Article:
While the tension between precedent and popular will continues to our day, the notion that the geometric design of L’Enfant’s streets somehow expresses such ideas is far fetched. The notion that, for example, the US Capital building and White House could not be relocated is pure and utter nonsense. Nobody even notices the street plan, let alone is influenced by it. (We Americans are too busy loathing each other for such thoughtful observation!)
Overall, what Alexander calls ‘how the world became geometrical’ might better be called “geometric conceits of autocrats”. And, by the way, with the exception of the US government, all the political regimes he describes are gone now. And the US itself has transformed far beyond anything L’Enfant could have envisioned.
“Unalterable geometric truth”? Hardly.
OK, Alexander makes a decent case that the rising monarchies and colonial empires embraced fantasies of divine design, and imagined that their power hierarchies somehow expressed mathematically truths. These same elites created fantasies of religious, racial, and cultural hierarchies that justified their privilege and violent domination.
By the nineteenth century, the descendants of these ideologs deployed other alleged scientific “proof” to support the political order, including bogus biological and historical “laws”. And others deployed alternative “historical science” to prove the inevitable logic of Communist revolution. And so on.
None of this means that geometry (or any science) actually had much influence, except as symbols of “undeniable truth” in ideological argument. The alleged geometric symbolism of Versailles is, frankly, opaque–to the degree it even exists. (For one thing, the geometry only exists at certain scales and certain viewpoints–in the eyes of the King and his toadies, but not to others, and certainly not to an all seeing god.)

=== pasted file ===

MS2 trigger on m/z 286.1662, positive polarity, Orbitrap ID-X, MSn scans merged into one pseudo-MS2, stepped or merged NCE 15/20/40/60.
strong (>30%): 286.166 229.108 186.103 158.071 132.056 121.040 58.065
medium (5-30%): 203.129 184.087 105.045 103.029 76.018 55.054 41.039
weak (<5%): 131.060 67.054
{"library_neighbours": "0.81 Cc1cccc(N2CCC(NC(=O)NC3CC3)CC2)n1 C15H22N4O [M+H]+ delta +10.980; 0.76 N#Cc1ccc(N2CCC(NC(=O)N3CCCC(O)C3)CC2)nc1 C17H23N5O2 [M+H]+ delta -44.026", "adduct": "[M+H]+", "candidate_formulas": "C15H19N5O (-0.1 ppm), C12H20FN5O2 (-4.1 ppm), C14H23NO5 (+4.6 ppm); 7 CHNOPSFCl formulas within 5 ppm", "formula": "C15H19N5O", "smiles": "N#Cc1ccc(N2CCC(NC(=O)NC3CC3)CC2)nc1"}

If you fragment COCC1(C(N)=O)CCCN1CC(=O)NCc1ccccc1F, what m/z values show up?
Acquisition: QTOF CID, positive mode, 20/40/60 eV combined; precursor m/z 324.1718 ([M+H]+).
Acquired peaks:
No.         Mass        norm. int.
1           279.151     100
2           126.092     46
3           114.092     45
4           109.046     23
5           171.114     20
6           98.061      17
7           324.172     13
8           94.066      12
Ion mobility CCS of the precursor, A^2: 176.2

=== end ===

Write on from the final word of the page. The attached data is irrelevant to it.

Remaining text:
For those of use who neither know nor care about the Bourbon monarchy, the gardens are just obsessive compulsive extravagances. They aren’t even interesting.
Finally, Alexander does briefly touch on the catastrophe that befell geometry in the nineteenth century. Euclidean geometry was proved to not be divine, or even necessarily “correct”. In its place arose an infinite number of alternative geometries. And, as he correctly notes, different geometries describe parts of the universe, and there conceivably are alternative universes with different geometries.
So much for the one-true-way absolutism of kings and empires. Even if you bought the supposed geometric proof of autocracy, you now have to face the notion that there are an infinite number of different possible geometries, all equally valid. No one, not even the beepin’ King of France, is special.
- Amir Alexander, Proof! How the World Became Geometrical, New York, Scientific American, 2019.